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Bethesda Softworks is bucking the free-to-play trend that is currently running rampant through the massively multiplayer online gaming space in favor of a subscription-based business model for Elder Scrolls Online, ZeniMax Online Studios general manager Matt Firor revealed to GameStar. This is the first concrete confirmation concerning how the MMO take on Elder Scrolls will be delivered to fans since the game was announced at E3 2012.
“We’re building a game with the freedom to play – alone or with your friends – as much as you want. A game with meaningful and consistent content – one packed with hundreds of hours of gameplay that can be experienced right away and one that will be supported with premium customer support,” Firor said. “Charging a flat monthly (or subscription) fee means that we will offer players the game we set out to make, and the one that fans want to play. Going with any other model meant that we would have to make sacrifices and changes we weren’t willing to make.”
Firor went on to confirm that the “basic” subscription pricing amounts to $14.99 per month. He went on to suggest that fans can expect discounts for pre-paying for a larger stretch of time, and that “game time cards” will be available as well. Additional details beyond the monthly $14.99 will be revealed at a later date.
There’s no question that fans would like to play an online version of Elder Scrolls, but now we’ll see if they’re actually willing to pay a monthly tribute for that privilege. Subscription models for MMOs are increasingly unpopular as AAA-quality games like Guild Wars 2 or Hawken come along to offer alternative approaches. Just look at what happened with BioWare’s Star Wars: The Old Republic MMO. The subscription model failed, and the game had to be re-worked for free-to-play access. The same thing happened a couple of years ago with World of Warcraft, though to a much lesser extent.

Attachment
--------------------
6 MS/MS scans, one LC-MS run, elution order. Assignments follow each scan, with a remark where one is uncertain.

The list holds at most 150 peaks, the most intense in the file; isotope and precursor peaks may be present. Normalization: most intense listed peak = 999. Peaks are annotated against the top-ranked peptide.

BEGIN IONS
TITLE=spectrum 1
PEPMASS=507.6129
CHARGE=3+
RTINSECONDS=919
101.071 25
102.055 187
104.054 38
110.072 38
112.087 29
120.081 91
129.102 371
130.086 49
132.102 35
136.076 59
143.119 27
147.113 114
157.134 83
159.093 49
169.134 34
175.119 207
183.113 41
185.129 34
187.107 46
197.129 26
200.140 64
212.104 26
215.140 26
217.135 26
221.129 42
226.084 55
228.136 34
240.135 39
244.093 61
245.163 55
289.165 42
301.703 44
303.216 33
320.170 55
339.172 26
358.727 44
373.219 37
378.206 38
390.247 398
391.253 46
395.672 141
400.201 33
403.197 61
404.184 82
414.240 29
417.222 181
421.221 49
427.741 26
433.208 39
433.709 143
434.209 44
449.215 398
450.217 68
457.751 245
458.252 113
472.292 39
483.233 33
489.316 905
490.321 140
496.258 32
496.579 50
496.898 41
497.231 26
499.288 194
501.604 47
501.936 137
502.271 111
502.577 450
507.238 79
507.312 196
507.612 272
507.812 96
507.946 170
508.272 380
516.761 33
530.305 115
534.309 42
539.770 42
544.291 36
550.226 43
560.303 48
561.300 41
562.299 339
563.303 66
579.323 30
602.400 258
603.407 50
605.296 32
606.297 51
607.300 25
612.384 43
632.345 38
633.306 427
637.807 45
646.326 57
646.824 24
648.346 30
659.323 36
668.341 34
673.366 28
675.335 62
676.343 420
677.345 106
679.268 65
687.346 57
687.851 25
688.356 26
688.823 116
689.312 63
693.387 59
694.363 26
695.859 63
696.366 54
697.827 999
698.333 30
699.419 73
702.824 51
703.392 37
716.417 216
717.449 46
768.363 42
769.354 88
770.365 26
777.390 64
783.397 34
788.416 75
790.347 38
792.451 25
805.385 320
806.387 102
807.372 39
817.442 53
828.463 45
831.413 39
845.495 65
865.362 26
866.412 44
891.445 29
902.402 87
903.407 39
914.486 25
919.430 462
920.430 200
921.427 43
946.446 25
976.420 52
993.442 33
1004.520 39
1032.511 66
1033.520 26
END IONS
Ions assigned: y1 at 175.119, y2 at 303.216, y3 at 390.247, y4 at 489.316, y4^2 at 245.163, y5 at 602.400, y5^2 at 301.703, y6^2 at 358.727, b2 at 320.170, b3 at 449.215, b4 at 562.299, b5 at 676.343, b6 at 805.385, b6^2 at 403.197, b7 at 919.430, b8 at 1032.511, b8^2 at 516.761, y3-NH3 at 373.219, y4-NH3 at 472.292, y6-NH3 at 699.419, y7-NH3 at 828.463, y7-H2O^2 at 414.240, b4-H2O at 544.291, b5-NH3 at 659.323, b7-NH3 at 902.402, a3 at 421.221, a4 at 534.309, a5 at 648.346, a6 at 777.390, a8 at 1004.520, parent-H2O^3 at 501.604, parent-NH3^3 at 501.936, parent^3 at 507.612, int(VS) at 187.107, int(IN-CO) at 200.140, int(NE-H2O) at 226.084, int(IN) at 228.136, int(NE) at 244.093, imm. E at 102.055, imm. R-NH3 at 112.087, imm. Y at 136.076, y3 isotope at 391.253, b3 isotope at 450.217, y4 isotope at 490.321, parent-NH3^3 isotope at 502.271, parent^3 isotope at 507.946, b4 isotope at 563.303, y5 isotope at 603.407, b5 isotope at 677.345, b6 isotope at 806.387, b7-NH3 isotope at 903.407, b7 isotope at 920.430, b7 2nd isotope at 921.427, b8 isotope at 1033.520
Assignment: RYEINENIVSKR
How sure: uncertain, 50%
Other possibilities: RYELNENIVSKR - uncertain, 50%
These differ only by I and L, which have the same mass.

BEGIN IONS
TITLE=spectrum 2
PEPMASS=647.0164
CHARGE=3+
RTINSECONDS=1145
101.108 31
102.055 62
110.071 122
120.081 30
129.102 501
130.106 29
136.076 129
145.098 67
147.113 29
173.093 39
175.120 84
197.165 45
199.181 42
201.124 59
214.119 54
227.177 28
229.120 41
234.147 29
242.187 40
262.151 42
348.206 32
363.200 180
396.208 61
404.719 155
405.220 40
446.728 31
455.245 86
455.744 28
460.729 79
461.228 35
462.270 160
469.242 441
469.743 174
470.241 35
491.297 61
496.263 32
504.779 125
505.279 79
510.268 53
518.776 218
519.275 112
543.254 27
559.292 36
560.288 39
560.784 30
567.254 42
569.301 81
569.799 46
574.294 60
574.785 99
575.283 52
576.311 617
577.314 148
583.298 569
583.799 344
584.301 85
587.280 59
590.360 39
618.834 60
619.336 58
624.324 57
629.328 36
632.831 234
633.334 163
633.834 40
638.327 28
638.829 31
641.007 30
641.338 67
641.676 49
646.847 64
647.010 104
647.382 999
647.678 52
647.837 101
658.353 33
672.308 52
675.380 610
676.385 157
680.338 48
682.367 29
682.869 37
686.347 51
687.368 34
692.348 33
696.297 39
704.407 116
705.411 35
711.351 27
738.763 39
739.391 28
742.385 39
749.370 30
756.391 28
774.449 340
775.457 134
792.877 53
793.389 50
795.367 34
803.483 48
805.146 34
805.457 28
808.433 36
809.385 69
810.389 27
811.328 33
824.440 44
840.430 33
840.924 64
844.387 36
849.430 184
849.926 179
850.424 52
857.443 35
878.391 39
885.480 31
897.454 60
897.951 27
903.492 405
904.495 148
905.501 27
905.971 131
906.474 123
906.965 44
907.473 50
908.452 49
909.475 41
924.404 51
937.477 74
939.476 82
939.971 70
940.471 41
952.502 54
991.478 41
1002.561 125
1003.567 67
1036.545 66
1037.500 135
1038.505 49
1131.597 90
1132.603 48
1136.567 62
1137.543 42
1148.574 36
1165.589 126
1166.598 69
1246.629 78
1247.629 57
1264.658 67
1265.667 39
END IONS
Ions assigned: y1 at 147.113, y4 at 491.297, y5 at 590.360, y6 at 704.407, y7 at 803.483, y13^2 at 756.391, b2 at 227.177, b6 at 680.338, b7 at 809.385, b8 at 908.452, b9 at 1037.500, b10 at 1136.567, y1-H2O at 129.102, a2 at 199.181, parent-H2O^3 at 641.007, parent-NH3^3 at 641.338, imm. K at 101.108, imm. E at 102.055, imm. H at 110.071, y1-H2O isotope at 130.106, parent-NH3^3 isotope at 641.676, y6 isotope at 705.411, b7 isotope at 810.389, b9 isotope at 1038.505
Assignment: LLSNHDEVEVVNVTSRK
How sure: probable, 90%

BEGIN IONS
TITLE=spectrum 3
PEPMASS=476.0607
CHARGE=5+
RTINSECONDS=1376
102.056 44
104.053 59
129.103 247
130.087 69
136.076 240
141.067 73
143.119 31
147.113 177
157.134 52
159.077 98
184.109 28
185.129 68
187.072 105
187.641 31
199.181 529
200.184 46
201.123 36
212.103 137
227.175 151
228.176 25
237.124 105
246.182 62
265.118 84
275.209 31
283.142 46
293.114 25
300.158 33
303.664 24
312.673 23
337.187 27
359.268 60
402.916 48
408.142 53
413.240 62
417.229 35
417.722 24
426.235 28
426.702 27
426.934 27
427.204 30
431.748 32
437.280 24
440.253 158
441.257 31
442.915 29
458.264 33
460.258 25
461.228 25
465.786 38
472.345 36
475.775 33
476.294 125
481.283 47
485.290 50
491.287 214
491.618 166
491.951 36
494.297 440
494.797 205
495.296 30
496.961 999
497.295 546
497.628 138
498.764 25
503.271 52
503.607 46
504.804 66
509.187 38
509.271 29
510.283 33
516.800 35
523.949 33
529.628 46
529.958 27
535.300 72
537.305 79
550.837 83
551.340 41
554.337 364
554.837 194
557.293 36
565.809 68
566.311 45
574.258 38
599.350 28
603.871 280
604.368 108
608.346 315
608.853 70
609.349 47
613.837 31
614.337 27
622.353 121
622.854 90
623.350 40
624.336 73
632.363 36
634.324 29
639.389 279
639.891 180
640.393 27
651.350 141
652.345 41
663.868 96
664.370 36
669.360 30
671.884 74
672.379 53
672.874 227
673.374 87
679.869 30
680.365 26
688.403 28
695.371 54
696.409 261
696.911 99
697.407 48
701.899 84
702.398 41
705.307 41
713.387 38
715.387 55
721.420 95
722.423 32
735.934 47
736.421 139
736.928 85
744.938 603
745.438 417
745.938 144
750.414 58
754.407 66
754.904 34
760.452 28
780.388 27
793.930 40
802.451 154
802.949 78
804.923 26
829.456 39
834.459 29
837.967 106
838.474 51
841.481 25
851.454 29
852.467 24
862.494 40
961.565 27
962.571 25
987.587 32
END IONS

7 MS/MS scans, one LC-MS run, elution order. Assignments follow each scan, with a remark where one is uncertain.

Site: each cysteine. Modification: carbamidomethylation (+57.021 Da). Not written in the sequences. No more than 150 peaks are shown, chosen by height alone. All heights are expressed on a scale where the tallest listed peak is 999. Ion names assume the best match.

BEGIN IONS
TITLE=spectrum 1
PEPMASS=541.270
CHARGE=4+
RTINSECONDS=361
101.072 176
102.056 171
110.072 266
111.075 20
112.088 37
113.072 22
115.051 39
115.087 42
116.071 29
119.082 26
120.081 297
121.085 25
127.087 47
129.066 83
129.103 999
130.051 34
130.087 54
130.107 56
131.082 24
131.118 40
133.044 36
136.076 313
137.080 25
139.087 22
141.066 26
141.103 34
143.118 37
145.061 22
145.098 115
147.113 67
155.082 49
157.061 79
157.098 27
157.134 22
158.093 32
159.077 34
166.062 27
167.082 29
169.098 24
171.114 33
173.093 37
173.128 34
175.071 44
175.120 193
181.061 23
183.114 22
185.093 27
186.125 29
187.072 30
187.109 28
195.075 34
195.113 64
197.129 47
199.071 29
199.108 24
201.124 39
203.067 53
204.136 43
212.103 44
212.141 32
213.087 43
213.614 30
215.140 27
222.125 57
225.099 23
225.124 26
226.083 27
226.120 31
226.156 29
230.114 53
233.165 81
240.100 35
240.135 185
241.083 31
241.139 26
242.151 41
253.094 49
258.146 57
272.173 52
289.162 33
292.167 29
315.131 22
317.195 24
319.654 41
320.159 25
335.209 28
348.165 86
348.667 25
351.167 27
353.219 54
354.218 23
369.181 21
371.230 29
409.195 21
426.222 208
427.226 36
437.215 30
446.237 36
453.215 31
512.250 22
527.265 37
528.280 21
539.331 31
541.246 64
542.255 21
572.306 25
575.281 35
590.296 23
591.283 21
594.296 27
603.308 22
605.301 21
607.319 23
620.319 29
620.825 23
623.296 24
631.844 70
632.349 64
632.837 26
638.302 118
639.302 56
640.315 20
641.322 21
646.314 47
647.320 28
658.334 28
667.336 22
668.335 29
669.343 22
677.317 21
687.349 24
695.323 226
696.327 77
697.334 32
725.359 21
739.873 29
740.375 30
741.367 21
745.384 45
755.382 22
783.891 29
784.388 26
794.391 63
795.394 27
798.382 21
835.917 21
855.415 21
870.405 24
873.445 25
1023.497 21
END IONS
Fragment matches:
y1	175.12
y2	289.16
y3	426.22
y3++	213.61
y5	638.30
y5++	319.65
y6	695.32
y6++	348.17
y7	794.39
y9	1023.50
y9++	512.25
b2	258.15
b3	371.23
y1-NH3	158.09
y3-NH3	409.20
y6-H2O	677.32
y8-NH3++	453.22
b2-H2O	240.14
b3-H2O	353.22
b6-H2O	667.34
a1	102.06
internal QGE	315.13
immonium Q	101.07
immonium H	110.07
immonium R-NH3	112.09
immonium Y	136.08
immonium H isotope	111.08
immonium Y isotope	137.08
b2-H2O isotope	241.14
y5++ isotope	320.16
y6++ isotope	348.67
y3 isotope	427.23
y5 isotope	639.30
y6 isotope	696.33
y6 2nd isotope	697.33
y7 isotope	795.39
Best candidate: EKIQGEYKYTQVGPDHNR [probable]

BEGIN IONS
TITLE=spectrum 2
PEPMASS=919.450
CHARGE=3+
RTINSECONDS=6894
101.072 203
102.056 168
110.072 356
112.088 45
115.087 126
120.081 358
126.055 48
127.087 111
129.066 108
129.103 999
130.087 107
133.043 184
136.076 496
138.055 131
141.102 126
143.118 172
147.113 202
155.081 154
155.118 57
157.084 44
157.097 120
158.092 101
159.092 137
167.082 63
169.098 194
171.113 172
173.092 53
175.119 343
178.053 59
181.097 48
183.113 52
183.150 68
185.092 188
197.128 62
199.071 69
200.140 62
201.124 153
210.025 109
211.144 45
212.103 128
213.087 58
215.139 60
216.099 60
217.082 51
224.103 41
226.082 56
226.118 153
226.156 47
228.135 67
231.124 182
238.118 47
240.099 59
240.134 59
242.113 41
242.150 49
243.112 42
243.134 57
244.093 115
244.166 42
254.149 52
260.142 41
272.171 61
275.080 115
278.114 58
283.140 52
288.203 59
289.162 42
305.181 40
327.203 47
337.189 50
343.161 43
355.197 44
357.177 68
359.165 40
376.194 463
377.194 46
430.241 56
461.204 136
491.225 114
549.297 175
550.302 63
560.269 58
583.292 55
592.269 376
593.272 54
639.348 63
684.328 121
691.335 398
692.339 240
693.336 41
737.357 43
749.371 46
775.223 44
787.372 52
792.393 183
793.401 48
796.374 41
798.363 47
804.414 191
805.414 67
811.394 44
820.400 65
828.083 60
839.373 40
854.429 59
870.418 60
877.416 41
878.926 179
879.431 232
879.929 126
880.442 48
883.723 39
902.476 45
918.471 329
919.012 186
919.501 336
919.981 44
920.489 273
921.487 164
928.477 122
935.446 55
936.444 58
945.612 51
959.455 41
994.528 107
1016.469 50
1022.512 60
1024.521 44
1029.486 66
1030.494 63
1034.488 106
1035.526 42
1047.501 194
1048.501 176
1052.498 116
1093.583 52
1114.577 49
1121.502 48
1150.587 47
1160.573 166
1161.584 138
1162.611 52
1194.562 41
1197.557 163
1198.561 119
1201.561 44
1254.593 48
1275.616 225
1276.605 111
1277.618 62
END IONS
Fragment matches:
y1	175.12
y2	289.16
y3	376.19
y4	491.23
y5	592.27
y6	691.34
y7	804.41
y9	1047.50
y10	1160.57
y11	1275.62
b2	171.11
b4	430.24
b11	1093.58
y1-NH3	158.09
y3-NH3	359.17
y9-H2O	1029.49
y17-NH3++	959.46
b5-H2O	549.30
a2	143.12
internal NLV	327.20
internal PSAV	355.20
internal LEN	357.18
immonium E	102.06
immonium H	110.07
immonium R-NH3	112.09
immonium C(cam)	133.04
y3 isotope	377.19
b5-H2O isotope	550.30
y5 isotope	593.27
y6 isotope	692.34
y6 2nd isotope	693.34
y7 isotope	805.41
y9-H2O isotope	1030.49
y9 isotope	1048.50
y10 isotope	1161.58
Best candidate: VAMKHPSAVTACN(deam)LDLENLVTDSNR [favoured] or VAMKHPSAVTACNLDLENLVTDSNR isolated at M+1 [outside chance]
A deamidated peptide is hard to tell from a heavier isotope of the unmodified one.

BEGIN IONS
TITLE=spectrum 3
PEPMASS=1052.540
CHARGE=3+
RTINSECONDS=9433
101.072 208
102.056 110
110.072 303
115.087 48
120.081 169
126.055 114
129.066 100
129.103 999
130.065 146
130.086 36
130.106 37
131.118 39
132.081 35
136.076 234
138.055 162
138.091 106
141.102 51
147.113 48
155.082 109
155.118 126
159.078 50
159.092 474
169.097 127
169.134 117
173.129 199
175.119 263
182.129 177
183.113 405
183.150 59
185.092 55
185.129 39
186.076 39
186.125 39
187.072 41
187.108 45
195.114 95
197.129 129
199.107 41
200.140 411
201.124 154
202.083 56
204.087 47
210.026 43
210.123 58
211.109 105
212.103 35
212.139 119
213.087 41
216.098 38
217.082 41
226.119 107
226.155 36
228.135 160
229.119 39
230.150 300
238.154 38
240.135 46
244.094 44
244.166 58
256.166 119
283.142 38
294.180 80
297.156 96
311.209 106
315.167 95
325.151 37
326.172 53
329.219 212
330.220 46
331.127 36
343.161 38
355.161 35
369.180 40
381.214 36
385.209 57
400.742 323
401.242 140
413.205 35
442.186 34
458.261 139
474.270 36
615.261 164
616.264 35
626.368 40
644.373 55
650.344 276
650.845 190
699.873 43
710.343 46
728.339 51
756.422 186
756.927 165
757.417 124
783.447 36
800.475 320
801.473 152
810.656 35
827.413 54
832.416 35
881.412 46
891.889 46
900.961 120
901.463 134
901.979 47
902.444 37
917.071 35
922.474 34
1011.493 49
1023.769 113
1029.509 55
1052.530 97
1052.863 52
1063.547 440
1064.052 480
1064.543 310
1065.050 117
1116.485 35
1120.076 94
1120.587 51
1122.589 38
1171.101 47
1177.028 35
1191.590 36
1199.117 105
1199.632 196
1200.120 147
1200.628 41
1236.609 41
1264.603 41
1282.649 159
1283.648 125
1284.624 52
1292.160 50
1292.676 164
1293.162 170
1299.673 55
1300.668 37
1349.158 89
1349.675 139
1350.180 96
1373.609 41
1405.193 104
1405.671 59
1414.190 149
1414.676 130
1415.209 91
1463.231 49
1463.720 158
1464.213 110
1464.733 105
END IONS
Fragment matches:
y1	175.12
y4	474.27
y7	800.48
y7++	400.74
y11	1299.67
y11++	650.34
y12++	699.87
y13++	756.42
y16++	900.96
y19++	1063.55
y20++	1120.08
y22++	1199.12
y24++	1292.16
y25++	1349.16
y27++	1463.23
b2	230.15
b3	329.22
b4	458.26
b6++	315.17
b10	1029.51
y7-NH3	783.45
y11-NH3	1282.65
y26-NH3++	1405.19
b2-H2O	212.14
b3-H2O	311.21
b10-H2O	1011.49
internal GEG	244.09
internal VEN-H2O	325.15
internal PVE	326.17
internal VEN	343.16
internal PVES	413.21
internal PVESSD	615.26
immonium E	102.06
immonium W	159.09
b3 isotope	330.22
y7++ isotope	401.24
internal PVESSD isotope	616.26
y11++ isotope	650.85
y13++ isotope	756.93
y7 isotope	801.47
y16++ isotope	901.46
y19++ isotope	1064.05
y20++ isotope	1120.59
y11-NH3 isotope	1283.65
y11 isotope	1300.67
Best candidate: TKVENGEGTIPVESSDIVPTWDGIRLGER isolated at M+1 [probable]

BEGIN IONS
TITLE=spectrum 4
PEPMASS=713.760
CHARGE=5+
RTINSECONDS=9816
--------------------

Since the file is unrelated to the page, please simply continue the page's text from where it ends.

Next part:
If you’re feeling outrage over the Bethesda “daring” to charge a monthly fee for ESO then you’re doing it wrong. There’s never been any hint or suggestion from the publisher that the game might be free-to-play. Anyone who assumed that it would be just because other games are doing it was assuming too much. Bethesda clearly has a lot of big plans for ESO, and the continued support that ZeniMax intends to bring to the game is going to require a steady influx of cash and other resources. Firor offers additional details in his chat with GameStar, so give it a look.
There hasn’t been an MMO yet that’s managed to hit the heights that WoW was able to reach at its peak. If there’s any franchise out there that’s equipped to do so, it’s Elder Scrolls. Try to keep an open mind as more details about the game emerge. Firor confirms that there will be a 30-day trial, after all. If ESO can deliver something similar in style to but broader in scope than Skyrim, a monthly subscription might start to seem more attractive.